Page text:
The American Dental Education Association (ADEA) is calling for members of the dental healthcare team, including dental and dental allied students providing patient care, to be among those healthcare workers to first receive any vaccine developed for COVID-19.
In comments submitted to a committee of the National Academies of Sciences, Engineering, and Medicine, ADEA voiced its support for a draft federal plan to prioritize distribution of a vaccine.
“ADEA concurs with the National Academies’ Committee on Equitable Allocation of Vaccine for the Novel Coronavirus recommendation that ‘high-risk workers in health care facilities,’ including clinicians, such as dentists and dental hygienists, need to be among the first to receive the COVID-19 vaccine,” ADEA president and CEO Karen P. West, DMD, MPH, said in the comments.
“Additionally, ADEA supports the Committee’s recognition and inclusion of other members of the dental healthcare team, such as dental assistants, dental therapists, and dental laboratory technicians,” West said.
“Furthermore, it should be noted that the dental and dental allied students as well as the medical and nursing students who are providing patient care in these same healthcare facilities are also at high risk and should be included in this definition,” said West.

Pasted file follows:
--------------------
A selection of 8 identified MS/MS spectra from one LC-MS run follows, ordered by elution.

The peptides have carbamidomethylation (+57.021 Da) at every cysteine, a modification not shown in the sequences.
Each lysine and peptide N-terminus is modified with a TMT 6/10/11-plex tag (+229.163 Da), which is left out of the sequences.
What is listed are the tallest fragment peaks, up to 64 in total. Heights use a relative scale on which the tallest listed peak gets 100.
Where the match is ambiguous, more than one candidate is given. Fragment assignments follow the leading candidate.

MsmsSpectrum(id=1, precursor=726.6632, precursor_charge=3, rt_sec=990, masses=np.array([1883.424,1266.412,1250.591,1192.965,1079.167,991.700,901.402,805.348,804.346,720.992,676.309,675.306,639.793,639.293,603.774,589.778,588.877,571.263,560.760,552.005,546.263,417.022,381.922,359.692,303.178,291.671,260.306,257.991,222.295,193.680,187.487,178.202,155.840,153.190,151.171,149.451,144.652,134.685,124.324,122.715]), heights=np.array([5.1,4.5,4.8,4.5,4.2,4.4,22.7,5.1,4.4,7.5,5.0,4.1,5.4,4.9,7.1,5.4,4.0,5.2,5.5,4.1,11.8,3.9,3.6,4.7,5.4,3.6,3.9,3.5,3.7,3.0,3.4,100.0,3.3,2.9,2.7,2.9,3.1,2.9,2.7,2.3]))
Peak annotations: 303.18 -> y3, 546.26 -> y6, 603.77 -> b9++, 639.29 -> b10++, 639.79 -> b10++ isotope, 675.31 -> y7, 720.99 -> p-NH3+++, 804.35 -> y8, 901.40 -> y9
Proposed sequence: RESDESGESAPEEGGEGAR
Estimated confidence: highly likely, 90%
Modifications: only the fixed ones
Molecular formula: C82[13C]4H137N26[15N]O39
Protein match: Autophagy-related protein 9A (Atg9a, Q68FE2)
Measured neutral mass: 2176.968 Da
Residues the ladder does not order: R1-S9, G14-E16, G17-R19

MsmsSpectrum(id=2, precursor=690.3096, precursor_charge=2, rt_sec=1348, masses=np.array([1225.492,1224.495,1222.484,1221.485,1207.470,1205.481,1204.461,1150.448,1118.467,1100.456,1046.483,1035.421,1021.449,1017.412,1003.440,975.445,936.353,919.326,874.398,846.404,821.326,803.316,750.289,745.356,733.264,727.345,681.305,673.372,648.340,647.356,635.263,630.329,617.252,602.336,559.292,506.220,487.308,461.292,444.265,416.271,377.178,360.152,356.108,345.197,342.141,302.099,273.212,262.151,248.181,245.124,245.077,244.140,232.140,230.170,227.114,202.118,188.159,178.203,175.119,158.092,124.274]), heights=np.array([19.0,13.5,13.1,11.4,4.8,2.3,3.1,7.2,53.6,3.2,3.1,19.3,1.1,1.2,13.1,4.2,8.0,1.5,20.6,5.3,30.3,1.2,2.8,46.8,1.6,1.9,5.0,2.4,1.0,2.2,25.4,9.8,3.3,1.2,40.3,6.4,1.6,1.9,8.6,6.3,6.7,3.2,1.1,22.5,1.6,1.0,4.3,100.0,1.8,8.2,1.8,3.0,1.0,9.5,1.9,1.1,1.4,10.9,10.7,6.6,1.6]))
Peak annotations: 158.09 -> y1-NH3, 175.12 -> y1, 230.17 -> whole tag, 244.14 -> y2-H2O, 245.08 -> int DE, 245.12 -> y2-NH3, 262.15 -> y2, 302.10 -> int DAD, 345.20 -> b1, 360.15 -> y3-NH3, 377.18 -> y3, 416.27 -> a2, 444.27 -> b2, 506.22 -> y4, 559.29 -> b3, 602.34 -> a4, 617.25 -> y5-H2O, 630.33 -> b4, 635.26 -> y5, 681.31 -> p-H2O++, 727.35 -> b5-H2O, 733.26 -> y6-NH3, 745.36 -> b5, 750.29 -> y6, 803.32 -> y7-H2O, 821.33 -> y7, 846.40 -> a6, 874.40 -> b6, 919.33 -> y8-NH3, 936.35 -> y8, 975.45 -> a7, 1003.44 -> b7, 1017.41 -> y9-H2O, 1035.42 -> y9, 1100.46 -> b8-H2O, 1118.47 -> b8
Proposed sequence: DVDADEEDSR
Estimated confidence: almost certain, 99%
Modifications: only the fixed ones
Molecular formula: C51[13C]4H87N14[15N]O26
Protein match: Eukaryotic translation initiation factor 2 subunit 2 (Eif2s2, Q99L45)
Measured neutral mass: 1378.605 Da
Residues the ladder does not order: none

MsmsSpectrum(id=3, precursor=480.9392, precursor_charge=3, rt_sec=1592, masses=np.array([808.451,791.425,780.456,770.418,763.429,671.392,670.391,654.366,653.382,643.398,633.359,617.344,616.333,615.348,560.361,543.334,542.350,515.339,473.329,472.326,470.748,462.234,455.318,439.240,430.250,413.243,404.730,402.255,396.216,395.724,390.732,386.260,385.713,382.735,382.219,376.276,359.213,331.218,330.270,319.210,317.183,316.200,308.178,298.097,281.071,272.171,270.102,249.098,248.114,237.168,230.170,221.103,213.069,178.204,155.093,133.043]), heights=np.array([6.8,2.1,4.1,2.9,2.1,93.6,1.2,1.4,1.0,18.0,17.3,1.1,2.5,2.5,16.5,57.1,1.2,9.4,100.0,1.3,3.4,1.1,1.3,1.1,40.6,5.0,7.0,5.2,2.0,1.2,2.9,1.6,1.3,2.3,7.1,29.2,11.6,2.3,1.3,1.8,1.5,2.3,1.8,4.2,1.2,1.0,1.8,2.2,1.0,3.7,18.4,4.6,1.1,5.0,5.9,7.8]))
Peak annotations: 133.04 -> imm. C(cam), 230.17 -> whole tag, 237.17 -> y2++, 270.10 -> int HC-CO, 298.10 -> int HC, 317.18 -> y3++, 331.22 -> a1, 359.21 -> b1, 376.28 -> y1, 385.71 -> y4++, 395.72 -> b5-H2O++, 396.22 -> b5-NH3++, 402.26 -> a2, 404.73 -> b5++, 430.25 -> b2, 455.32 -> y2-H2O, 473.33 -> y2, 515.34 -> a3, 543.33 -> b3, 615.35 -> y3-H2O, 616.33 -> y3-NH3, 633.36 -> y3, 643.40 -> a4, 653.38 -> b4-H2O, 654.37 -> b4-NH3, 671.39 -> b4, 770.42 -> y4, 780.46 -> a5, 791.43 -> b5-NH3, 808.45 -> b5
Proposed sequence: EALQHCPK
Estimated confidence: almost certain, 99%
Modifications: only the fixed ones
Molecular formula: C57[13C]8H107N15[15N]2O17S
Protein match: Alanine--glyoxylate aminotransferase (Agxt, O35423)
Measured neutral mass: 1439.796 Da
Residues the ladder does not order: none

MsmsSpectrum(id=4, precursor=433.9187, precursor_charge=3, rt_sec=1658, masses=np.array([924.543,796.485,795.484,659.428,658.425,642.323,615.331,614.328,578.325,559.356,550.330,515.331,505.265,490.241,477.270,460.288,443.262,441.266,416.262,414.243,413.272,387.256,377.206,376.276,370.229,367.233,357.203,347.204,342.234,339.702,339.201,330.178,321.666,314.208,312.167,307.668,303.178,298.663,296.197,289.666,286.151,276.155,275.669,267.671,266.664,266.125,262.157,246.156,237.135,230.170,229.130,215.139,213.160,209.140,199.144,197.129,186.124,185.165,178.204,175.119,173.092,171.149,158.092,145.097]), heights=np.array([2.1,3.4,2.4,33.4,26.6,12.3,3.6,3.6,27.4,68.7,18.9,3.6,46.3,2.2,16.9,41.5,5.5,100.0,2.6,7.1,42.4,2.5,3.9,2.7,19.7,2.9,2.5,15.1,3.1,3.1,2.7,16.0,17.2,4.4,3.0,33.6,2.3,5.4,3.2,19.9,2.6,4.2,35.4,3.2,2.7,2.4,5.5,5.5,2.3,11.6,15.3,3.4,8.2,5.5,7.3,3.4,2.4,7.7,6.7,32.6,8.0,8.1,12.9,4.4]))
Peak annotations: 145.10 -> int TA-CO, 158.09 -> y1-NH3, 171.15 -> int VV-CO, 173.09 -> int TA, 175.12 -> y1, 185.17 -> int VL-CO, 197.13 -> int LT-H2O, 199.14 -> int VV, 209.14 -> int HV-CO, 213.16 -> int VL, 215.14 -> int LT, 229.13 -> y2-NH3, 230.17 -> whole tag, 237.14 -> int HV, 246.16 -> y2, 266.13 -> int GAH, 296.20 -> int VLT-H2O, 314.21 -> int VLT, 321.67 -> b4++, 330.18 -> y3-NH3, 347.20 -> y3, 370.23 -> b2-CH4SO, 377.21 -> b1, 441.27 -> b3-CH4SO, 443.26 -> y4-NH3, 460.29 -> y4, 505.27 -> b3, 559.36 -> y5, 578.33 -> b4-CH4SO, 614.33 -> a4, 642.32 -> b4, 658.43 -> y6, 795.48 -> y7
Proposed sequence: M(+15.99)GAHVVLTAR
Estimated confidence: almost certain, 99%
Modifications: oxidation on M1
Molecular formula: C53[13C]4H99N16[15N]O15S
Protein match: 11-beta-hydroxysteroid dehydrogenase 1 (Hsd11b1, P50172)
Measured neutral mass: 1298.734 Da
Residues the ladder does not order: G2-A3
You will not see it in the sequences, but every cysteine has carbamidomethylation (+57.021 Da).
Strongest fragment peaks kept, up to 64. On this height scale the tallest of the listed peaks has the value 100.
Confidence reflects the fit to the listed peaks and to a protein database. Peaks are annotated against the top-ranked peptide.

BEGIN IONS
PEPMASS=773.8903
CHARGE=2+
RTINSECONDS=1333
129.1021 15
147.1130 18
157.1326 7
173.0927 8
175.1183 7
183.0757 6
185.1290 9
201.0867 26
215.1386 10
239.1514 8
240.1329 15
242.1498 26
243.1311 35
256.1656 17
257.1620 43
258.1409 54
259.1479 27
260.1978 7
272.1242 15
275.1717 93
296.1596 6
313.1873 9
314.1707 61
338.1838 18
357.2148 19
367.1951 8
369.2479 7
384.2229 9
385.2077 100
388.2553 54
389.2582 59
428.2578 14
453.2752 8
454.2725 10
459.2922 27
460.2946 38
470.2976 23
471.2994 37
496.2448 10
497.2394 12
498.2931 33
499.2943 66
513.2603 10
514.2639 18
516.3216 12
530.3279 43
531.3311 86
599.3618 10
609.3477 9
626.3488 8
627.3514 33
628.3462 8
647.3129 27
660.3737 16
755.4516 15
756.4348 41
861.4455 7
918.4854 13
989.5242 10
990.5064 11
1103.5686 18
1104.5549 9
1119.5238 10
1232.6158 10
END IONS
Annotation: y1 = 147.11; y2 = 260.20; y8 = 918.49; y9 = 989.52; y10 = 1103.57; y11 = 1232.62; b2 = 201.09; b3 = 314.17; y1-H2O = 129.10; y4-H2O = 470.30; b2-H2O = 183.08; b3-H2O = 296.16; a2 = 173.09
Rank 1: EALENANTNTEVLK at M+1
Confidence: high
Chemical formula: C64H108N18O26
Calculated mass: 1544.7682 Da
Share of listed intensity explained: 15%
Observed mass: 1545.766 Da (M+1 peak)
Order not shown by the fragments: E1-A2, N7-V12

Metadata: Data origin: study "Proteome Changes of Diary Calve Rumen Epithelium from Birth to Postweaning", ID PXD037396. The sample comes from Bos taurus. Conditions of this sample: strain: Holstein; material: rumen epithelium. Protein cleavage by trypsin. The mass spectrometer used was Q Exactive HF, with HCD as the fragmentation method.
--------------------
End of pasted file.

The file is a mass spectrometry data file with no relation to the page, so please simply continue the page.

In her comments, West underscored the crucial role that oral healthcare plays in an individual’s overall well-being, noting that periodontal disease fond in the oral cavity has been associated with several health conditions, including heart disease and diabetes. HIV also can be detected with saliva samples.
“All of these realities justify the Committee’s conclusion that oral health professionals are vitally important to primary care,” West said.
Additionally, West highlighted the fact that dental school clinics deliver dental care to the economically disadvantaged.
“It is essential to ensure that practicing educator clinicians, students, and staff of these dental academic school facilities and hospitals receive the vaccine to protect them from the elevated risk they face as they provide the much-needed dental care to those unable to afford private practice fees,” West said.